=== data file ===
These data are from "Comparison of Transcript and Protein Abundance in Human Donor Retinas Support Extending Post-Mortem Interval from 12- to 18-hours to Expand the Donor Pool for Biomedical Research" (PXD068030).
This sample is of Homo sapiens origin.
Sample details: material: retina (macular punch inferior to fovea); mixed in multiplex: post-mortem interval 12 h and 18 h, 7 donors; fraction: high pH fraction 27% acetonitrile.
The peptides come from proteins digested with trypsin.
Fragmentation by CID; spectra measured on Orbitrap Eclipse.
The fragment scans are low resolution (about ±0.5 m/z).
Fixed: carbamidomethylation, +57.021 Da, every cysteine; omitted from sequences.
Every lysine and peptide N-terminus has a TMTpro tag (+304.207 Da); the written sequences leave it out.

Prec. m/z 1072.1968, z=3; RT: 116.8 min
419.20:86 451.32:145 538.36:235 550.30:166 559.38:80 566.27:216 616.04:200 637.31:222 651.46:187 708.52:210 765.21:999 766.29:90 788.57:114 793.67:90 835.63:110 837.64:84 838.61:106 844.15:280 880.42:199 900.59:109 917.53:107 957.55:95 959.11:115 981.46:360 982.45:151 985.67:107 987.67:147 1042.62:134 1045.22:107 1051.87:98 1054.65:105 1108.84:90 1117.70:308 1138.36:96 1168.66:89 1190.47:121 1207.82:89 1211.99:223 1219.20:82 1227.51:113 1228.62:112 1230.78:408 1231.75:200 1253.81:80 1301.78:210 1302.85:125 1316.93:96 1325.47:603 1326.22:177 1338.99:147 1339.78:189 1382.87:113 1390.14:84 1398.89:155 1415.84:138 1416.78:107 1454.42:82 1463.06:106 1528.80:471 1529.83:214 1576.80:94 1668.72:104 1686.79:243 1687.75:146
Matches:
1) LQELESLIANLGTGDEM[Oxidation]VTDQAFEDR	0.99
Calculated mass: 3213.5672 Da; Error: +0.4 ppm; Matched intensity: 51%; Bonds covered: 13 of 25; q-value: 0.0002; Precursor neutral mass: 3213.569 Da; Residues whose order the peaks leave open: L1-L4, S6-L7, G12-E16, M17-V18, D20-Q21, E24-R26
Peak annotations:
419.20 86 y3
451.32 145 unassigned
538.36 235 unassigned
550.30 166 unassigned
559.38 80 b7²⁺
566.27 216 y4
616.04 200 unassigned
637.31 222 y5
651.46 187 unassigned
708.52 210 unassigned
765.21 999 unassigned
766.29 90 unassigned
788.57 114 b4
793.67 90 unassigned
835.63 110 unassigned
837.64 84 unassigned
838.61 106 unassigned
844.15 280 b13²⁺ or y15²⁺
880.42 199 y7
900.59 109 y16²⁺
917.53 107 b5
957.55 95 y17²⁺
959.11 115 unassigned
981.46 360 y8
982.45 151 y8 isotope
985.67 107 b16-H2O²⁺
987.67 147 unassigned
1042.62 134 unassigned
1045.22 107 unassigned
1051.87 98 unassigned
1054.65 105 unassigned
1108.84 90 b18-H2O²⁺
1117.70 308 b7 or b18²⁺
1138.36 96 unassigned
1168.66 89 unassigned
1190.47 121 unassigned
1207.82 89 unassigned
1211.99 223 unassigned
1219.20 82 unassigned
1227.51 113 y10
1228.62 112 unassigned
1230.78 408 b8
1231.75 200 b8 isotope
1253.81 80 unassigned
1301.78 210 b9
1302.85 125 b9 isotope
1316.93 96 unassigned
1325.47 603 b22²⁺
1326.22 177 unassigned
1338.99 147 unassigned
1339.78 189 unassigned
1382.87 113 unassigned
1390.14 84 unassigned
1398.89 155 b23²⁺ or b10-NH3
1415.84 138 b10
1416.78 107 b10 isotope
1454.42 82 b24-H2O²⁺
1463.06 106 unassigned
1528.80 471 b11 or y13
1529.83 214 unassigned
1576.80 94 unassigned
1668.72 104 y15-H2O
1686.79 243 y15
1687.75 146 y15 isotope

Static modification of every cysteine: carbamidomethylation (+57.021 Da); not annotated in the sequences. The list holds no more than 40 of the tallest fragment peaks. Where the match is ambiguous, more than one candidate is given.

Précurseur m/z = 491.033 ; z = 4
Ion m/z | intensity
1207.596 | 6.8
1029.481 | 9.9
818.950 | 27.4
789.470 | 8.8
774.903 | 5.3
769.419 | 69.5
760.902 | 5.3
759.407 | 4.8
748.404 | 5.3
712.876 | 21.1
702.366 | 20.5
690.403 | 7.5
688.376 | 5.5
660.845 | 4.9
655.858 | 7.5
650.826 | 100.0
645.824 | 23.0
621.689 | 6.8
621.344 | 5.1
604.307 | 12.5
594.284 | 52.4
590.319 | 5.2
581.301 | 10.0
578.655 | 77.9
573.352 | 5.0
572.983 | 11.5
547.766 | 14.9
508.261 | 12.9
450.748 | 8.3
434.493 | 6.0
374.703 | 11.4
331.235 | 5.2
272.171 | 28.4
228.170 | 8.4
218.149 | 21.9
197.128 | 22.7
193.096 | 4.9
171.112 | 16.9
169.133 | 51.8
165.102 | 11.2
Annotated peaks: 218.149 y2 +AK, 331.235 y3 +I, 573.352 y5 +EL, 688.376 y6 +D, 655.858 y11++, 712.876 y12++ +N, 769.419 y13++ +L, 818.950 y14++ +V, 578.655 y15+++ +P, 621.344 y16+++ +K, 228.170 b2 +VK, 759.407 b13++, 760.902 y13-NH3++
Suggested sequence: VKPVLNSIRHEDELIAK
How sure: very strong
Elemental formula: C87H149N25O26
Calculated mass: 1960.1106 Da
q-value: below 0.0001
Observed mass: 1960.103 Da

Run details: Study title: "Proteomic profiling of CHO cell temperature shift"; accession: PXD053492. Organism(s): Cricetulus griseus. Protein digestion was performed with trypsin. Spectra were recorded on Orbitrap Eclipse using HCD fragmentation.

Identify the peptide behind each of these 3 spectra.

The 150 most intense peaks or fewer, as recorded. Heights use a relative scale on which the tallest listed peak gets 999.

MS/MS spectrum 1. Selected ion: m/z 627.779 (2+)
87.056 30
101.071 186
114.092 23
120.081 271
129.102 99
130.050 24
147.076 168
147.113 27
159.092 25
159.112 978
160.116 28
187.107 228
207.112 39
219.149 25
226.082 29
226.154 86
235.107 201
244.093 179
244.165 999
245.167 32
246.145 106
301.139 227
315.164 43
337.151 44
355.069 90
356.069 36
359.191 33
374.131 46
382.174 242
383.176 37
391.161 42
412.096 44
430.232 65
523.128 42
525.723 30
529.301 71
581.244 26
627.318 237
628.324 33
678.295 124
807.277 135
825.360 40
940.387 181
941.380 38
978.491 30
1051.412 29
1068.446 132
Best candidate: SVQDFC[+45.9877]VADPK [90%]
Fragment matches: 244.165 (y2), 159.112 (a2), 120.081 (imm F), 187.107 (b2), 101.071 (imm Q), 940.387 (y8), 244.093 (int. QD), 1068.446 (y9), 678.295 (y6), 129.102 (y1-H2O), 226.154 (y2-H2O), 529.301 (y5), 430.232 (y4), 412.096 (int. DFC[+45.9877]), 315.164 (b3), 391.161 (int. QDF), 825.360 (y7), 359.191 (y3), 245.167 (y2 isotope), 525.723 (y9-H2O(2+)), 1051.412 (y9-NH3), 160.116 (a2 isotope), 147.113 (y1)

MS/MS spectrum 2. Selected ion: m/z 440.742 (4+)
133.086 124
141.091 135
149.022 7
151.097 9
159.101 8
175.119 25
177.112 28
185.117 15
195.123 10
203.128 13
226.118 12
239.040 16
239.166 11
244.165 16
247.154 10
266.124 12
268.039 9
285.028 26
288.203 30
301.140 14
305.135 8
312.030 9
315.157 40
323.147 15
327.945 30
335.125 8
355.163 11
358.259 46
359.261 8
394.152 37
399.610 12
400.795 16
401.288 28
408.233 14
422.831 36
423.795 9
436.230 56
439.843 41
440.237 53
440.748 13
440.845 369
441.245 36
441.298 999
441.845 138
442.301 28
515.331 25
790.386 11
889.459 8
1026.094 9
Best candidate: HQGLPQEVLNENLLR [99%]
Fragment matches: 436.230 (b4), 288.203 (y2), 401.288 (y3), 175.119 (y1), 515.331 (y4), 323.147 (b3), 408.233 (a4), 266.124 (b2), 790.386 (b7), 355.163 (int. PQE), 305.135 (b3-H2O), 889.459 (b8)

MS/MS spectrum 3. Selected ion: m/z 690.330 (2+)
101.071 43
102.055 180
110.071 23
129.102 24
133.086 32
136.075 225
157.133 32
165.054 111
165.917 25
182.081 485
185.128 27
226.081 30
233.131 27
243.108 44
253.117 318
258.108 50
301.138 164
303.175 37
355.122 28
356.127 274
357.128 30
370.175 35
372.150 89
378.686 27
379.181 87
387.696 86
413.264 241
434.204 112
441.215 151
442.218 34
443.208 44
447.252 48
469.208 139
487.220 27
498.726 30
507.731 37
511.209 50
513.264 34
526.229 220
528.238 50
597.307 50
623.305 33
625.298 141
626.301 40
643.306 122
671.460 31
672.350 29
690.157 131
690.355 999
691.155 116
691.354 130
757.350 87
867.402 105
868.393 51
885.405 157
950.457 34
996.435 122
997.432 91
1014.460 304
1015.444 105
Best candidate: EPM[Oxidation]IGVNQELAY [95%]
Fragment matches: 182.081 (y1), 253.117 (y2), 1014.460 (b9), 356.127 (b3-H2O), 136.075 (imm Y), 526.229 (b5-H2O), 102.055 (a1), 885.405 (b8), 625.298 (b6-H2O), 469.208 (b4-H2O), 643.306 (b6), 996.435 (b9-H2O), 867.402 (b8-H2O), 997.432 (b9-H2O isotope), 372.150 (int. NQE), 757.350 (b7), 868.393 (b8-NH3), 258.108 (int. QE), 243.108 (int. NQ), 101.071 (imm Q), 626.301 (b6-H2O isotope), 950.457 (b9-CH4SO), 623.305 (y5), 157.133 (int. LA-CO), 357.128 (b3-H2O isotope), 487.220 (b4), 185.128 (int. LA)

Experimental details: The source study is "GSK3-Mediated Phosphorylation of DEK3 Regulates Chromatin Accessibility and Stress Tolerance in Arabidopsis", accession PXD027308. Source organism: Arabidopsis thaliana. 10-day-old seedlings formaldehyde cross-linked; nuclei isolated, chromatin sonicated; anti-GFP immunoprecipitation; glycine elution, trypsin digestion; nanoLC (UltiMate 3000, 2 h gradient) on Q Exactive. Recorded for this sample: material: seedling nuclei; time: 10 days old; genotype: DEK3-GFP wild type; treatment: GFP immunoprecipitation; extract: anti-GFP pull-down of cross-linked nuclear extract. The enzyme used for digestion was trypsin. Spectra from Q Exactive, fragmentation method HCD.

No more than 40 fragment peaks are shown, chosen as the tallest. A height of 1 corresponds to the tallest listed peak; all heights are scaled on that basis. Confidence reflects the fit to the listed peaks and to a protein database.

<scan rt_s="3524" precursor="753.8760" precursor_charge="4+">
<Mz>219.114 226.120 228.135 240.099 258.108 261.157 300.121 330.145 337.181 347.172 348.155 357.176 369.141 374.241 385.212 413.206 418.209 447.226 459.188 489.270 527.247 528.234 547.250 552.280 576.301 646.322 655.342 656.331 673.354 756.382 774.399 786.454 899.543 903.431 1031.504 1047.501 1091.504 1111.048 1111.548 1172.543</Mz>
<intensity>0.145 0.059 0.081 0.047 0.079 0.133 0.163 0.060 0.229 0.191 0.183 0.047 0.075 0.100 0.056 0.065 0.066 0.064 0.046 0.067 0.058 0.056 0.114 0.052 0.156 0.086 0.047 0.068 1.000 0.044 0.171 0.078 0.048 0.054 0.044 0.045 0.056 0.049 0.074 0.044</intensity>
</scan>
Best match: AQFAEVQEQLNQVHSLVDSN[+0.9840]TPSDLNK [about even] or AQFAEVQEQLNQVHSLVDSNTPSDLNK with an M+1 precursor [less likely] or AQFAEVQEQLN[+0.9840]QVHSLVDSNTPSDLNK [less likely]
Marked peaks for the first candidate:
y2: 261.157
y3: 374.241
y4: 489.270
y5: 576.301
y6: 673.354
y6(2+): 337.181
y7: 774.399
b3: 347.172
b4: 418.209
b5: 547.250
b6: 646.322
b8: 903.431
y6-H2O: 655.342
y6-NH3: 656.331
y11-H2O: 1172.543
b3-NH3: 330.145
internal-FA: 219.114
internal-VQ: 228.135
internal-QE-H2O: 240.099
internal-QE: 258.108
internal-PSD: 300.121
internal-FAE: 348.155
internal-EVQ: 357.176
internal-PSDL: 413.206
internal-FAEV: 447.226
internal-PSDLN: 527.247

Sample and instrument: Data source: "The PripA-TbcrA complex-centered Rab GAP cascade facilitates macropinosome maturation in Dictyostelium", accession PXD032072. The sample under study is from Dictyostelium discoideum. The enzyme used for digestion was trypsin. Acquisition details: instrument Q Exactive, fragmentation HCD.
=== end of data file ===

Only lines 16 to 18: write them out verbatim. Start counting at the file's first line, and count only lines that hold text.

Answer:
451.32 145 unassigned
538.36 235 unassigned
550.30 166 unassigned